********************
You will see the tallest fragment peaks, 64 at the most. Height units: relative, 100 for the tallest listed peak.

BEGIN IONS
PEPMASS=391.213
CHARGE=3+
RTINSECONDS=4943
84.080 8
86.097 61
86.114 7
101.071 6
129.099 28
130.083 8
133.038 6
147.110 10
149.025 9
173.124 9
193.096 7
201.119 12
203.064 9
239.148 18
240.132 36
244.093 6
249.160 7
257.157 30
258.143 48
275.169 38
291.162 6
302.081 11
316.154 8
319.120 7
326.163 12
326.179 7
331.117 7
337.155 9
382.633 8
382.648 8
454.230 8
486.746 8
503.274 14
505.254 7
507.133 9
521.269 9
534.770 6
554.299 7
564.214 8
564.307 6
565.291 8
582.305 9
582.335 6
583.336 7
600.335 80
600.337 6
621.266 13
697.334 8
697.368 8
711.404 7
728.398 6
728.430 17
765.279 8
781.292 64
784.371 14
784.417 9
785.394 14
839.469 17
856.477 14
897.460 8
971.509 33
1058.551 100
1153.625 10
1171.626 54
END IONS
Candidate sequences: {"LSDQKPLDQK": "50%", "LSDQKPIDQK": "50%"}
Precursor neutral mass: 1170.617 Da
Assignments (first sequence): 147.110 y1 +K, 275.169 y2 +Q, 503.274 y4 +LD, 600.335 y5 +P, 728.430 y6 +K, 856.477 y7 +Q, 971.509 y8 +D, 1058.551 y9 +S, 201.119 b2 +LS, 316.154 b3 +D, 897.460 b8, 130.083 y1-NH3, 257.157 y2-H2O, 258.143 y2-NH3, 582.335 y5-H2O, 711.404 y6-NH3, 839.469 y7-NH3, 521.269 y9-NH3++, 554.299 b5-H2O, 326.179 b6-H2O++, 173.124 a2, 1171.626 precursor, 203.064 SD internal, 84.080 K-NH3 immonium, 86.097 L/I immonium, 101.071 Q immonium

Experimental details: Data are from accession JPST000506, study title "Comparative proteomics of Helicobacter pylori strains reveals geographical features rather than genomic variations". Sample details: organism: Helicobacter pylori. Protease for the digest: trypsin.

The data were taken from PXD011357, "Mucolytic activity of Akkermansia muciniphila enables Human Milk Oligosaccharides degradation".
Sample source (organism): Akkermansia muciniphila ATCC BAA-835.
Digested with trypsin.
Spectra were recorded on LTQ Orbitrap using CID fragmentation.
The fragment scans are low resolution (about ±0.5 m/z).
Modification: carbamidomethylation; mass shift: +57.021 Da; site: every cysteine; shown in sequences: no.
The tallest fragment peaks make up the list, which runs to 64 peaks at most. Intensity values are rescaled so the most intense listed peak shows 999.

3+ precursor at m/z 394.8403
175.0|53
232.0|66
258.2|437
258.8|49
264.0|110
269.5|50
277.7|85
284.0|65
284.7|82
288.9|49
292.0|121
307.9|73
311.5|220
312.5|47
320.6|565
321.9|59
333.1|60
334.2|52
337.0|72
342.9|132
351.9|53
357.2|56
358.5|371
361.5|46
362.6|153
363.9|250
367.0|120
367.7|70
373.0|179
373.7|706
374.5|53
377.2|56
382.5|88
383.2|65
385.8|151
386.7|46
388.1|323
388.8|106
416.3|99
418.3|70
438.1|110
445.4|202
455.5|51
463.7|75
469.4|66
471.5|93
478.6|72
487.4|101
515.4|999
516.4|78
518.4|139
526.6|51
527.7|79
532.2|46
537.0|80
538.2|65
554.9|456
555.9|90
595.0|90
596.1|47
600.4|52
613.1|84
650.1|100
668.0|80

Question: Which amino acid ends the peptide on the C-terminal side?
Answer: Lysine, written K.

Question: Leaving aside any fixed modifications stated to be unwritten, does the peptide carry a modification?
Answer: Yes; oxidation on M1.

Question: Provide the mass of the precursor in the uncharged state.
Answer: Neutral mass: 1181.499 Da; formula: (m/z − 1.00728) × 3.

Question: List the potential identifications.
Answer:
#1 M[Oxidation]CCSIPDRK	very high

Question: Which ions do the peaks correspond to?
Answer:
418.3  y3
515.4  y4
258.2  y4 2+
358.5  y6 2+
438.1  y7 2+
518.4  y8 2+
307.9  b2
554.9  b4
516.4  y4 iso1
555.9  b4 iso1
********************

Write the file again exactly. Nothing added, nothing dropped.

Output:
You will see the tallest fragment peaks, 64 at the most. Height units: relative, 100 for the tallest listed peak.

BEGIN IONS
PEPMASS=391.213
CHARGE=3+
RTINSECONDS=4943
84.080 8
86.097 61
86.114 7
101.071 6
129.099 28
130.083 8
133.038 6
147.110 10
149.025 9
173.124 9
193.096 7
201.119 12
203.064 9
239.148 18
240.132 36
244.093 6
249.160 7
257.157 30
258.143 48
275.169 38
291.162 6
302.081 11
316.154 8
319.120 7
326.163 12
326.179 7
331.117 7
337.155 9
382.633 8
382.648 8
454.230 8
486.746 8
503.274 14
505.254 7
507.133 9
521.269 9
534.770 6
554.299 7
564.214 8
564.307 6
565.291 8
582.305 9
582.335 6
583.336 7
600.335 80
600.337 6
621.266 13
697.334 8
697.368 8
711.404 7
728.398 6
728.430 17
765.279 8
781.292 64
784.371 14
784.417 9
785.394 14
839.469 17
856.477 14
897.460 8
971.509 33
1058.551 100
1153.625 10
1171.626 54
END IONS
Candidate sequences: {"LSDQKPLDQK": "50%", "LSDQKPIDQK": "50%"}
Precursor neutral mass: 1170.617 Da
Assignments (first sequence): 147.110 y1 +K, 275.169 y2 +Q, 503.274 y4 +LD, 600.335 y5 +P, 728.430 y6 +K, 856.477 y7 +Q, 971.509 y8 +D, 1058.551 y9 +S, 201.119 b2 +LS, 316.154 b3 +D, 897.460 b8, 130.083 y1-NH3, 257.157 y2-H2O, 258.143 y2-NH3, 582.335 y5-H2O, 711.404 y6-NH3, 839.469 y7-NH3, 521.269 y9-NH3++, 554.299 b5-H2O, 326.179 b6-H2O++, 173.124 a2, 1171.626 precursor, 203.064 SD internal, 84.080 K-NH3 immonium, 86.097 L/I immonium, 101.071 Q immonium

Experimental details: Data are from accession JPST000506, study title "Comparative proteomics of Helicobacter pylori strains reveals geographical features rather than genomic variations". Sample details: organism: Helicobacter pylori. Protease for the digest: trypsin.

The data were taken from PXD011357, "Mucolytic activity of Akkermansia muciniphila enables Human Milk Oligosaccharides degradation".
Sample source (organism): Akkermansia muciniphila ATCC BAA-835.
Digested with trypsin.
Spectra were recorded on LTQ Orbitrap using CID fragmentation.
The fragment scans are low resolution (about ±0.5 m/z).
Modification: carbamidomethylation; mass shift: +57.021 Da; site: every cysteine; shown in sequences: no.
The tallest fragment peaks make up the list, which runs to 64 peaks at most. Intensity values are rescaled so the most intense listed peak shows 999.

3+ precursor at m/z 394.8403
175.0|53
232.0|66
258.2|437
258.8|49
264.0|110
269.5|50
277.7|85
284.0|65
284.7|82
288.9|49
292.0|121
307.9|73
311.5|220
312.5|47
320.6|565
321.9|59
333.1|60
334.2|52
337.0|72
342.9|132
351.9|53
357.2|56
358.5|371
361.5|46
362.6|153
363.9|250
367.0|120
367.7|70
373.0|179
373.7|706
374.5|53
377.2|56
382.5|88
383.2|65
385.8|151
386.7|46
388.1|323
388.8|106
416.3|99
418.3|70
438.1|110
445.4|202
455.5|51
463.7|75
469.4|66
471.5|93
478.6|72
487.4|101
515.4|999
516.4|78
518.4|139
526.6|51
527.7|79
532.2|46
537.0|80
538.2|65
554.9|456
555.9|90
595.0|90
596.1|47
600.4|52
613.1|84
650.1|100
668.0|80

Question: Which amino acid ends the peptide on the C-terminal side?
Answer: Lysine, written K.

Question: Leaving aside any fixed modifications stated to be unwritten, does the peptide carry a modification?
Answer: Yes; oxidation on M1.

Question: Provide the mass of the precursor in the uncharged state.
Answer: Neutral mass: 1181.499 Da; formula: (m/z − 1.00728) × 3.

Question: List the potential identifications.
Answer:
#1 M[Oxidation]CCSIPDRK	very high

Question: Which ions do the peaks correspond to?
Answer:
418.3  y3
515.4  y4
258.2  y4 2+
358.5  y6 2+
438.1  y7 2+
518.4  y8 2+
307.9  b2
554.9  b4
516.4  y4 iso1
555.9  b4 iso1